Sonntag, 30. August 2015

R.H. Ward meeting Gurdjieff in 1928 in Paris

He was saying, however, that the inward world is largely closed to us, though this, hardly aware of its existence as we are, we may fail to realize, just as we may fail to realize that this inward world can be opened to us if we seek the right means to that end. He was saying that man inhabits this inward world much as an embryo inhabits the womb, and that in the majority of cases this embryo man miscarries and never comes to birth. But he was also saying that it is possible for the embryo to grow and to be born, to grow up and to become adult; 

and that, if this were to happen, so that a person came to be a freeman of the inward world, able to live and work there as idult men live and work in the outward world, he would inherit the reality which is potentially his proper psychological place. Then much in his outward world, and in the life he leads in it, would be changed; such a person would no longer be life’s slave; freedom in the inward world would endow him with freedom in the outward world.

Finally Monsieur X was saying, with a certain severity, and as if with an authority which was nothing to do with the disparity of our ages, that I must seek to know and understand these things, that I must not allow myself to become content with outward life alone, and so seek nothing more than the fulfilment of ambition, the securing of a livehhood and an approved position among my fellow men.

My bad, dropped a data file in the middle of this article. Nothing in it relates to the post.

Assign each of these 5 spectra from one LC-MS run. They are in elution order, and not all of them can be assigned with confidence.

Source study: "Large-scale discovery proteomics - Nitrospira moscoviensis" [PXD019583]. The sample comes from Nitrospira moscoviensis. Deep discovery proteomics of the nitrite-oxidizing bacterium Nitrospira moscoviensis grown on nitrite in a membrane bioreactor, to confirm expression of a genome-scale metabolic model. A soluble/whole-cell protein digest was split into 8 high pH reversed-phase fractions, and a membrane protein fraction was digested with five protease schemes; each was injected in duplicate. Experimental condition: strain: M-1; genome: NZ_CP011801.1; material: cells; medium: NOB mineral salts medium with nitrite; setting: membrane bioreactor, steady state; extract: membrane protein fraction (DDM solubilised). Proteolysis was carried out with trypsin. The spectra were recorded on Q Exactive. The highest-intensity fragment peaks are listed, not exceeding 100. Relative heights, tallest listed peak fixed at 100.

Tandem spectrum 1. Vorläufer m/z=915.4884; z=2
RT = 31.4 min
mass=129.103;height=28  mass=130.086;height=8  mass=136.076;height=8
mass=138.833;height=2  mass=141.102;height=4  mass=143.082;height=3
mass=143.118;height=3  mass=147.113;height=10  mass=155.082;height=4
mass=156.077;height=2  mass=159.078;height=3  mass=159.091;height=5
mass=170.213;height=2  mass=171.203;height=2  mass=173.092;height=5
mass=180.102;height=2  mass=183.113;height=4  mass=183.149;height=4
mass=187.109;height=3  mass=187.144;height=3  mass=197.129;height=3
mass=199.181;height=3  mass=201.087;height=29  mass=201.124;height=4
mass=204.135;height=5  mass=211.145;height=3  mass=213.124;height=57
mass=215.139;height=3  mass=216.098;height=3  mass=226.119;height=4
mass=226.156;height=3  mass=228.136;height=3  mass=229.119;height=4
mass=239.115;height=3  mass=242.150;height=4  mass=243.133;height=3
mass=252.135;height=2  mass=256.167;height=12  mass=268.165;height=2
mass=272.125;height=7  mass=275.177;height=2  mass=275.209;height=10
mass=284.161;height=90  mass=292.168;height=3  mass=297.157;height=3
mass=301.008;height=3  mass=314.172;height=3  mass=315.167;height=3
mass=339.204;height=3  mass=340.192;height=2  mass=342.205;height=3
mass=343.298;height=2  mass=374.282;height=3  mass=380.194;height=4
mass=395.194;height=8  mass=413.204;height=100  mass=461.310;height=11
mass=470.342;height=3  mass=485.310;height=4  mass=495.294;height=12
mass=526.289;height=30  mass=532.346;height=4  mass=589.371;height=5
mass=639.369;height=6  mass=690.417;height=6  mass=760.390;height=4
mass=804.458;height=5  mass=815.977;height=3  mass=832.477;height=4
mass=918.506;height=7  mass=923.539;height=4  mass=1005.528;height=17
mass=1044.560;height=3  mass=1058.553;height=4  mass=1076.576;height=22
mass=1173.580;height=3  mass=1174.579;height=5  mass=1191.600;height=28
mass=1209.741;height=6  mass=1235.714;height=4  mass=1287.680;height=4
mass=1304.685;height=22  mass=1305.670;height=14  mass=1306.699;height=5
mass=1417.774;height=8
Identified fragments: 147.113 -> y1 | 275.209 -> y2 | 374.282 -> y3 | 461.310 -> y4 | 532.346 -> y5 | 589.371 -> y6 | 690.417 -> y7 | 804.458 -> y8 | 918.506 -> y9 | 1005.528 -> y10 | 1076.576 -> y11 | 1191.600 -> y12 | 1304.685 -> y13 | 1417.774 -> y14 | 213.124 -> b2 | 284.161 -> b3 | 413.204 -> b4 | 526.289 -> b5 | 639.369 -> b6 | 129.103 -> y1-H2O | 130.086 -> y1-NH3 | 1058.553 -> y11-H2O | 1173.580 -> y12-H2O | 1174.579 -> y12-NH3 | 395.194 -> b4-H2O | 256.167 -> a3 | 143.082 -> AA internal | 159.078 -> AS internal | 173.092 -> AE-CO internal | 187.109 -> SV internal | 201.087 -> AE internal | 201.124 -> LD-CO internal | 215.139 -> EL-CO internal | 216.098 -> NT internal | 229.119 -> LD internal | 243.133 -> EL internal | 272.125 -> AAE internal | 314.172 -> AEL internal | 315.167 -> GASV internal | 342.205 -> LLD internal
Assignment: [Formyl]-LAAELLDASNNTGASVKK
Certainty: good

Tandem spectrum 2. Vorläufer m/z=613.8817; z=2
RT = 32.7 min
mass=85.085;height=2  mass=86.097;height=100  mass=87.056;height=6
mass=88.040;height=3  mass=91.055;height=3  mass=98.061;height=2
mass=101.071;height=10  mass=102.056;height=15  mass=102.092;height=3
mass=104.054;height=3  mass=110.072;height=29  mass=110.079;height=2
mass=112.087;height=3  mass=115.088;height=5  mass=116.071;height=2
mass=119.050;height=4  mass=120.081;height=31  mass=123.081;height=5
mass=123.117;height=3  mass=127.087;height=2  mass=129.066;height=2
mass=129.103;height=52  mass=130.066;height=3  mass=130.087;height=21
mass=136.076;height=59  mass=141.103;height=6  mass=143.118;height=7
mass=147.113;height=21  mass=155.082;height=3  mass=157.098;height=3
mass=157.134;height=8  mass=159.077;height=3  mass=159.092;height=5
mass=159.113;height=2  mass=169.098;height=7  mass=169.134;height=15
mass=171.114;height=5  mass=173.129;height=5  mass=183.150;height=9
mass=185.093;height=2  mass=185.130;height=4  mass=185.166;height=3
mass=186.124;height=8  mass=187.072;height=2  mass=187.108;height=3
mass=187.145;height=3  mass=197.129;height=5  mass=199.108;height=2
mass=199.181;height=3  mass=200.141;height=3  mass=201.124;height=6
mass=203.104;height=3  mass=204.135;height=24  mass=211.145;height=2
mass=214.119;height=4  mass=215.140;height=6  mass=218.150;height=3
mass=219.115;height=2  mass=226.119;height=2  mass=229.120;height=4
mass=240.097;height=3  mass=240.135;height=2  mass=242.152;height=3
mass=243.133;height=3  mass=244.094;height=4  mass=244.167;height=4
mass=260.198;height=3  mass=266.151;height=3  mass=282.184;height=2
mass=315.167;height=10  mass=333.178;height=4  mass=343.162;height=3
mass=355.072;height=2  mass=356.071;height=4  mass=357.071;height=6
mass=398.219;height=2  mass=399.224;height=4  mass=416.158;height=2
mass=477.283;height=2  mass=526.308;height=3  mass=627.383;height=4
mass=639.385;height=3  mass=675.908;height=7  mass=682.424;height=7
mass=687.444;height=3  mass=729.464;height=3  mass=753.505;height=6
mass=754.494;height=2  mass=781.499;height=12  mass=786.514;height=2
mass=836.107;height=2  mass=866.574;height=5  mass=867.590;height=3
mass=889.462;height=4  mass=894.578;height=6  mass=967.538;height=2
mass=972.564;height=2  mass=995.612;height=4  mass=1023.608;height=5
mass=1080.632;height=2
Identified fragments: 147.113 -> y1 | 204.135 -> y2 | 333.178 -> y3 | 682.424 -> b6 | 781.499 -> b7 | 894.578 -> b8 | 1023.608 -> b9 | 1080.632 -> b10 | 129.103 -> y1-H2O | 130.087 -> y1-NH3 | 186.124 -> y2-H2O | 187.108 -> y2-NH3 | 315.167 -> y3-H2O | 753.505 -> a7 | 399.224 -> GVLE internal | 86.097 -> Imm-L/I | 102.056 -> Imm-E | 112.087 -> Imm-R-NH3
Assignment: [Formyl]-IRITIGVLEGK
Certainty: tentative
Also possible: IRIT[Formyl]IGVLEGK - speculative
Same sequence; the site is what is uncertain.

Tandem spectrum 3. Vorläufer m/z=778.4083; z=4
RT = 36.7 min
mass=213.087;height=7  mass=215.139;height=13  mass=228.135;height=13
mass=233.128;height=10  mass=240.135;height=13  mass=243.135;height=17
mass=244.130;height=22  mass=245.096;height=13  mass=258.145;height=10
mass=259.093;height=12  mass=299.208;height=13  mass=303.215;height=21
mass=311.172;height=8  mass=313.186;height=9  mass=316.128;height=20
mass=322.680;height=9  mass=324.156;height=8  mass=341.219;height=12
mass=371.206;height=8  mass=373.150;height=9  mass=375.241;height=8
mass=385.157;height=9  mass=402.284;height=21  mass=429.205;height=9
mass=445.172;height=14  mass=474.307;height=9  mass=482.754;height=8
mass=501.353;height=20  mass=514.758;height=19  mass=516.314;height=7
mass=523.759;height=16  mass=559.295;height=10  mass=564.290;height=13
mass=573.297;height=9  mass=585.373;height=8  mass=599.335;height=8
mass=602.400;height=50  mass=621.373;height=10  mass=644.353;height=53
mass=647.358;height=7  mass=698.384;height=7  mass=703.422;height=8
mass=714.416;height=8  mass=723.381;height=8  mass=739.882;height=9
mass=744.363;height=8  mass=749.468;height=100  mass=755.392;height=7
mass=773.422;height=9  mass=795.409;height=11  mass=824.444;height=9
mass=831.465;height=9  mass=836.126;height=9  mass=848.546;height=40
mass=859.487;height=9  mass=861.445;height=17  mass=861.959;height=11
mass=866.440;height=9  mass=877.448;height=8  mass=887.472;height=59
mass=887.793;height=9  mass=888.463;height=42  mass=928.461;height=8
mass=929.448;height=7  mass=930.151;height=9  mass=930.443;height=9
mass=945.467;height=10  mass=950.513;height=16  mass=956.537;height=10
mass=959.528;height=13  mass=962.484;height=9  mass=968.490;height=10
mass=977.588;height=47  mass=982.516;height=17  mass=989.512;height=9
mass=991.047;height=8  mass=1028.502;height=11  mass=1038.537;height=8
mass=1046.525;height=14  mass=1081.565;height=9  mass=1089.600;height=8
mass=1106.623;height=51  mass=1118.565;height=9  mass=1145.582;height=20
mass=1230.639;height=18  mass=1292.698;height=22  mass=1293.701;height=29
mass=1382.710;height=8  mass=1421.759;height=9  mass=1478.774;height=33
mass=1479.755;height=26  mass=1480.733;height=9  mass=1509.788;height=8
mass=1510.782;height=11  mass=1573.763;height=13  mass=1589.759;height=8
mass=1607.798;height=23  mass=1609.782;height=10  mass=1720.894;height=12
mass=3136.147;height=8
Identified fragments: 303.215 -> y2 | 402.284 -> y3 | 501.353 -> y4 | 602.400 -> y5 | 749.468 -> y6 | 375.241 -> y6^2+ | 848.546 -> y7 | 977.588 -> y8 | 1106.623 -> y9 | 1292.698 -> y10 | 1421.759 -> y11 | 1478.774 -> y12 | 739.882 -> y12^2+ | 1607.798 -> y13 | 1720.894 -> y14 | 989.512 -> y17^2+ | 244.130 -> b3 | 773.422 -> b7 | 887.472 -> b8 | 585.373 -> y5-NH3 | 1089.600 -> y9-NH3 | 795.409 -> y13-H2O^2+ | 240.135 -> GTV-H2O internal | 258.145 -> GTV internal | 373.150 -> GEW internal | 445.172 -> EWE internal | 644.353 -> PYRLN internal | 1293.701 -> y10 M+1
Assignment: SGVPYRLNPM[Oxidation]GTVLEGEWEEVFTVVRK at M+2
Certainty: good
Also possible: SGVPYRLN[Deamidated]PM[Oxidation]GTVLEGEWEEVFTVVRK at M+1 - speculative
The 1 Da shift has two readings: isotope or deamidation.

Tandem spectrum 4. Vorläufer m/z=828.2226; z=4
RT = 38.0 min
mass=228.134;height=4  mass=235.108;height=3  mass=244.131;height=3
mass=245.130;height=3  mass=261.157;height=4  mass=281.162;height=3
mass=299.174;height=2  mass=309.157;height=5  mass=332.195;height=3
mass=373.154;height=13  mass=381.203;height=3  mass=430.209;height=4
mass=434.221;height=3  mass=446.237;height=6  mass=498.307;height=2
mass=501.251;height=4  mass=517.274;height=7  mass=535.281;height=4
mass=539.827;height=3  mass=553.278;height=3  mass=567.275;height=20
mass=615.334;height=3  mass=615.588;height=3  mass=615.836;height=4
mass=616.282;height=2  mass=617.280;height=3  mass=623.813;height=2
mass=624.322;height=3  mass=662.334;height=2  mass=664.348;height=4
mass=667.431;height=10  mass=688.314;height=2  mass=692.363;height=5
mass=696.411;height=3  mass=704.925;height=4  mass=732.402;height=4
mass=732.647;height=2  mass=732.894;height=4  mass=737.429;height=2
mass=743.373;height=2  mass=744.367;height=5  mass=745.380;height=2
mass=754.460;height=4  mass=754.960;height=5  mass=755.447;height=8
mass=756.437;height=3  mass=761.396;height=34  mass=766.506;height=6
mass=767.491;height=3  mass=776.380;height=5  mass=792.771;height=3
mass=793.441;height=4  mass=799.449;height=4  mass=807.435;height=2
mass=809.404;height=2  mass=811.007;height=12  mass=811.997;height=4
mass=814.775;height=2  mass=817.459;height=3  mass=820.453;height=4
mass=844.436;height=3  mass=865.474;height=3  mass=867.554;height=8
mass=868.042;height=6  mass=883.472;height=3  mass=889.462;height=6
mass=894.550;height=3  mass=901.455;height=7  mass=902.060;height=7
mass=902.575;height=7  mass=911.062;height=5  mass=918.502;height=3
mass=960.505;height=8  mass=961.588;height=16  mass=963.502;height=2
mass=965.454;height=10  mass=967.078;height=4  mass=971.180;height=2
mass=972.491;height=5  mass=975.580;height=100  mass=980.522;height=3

He was saying that there is much more in life than living. This must be done to the full, but not as an end in itself, only as a beginning of the discovery, not beyond death, but within life, of “the next world”, the inward reality. Much of this, at the age of 18, I found bewildering, and Monsieur X certainly understood that I did, for he went on to say that there was in one sense no hurry when one was young, “so long as one never forgot that one must die”, and that therefore time is always short.

Presently he stopped talking and was silent for some time. Then, having paid his bill, he rose and said, “All this means that you must try to find out who you are,” and added, “not here, but there.” With this curious remark, which I take to have referred to the two worlds of which he had spoken, he walked away from the cafe and was lost among the people on the pavement; was lost, it seemed to me, surprisingly quickly and thoroughly. At one moment he was there, at the next he was gone.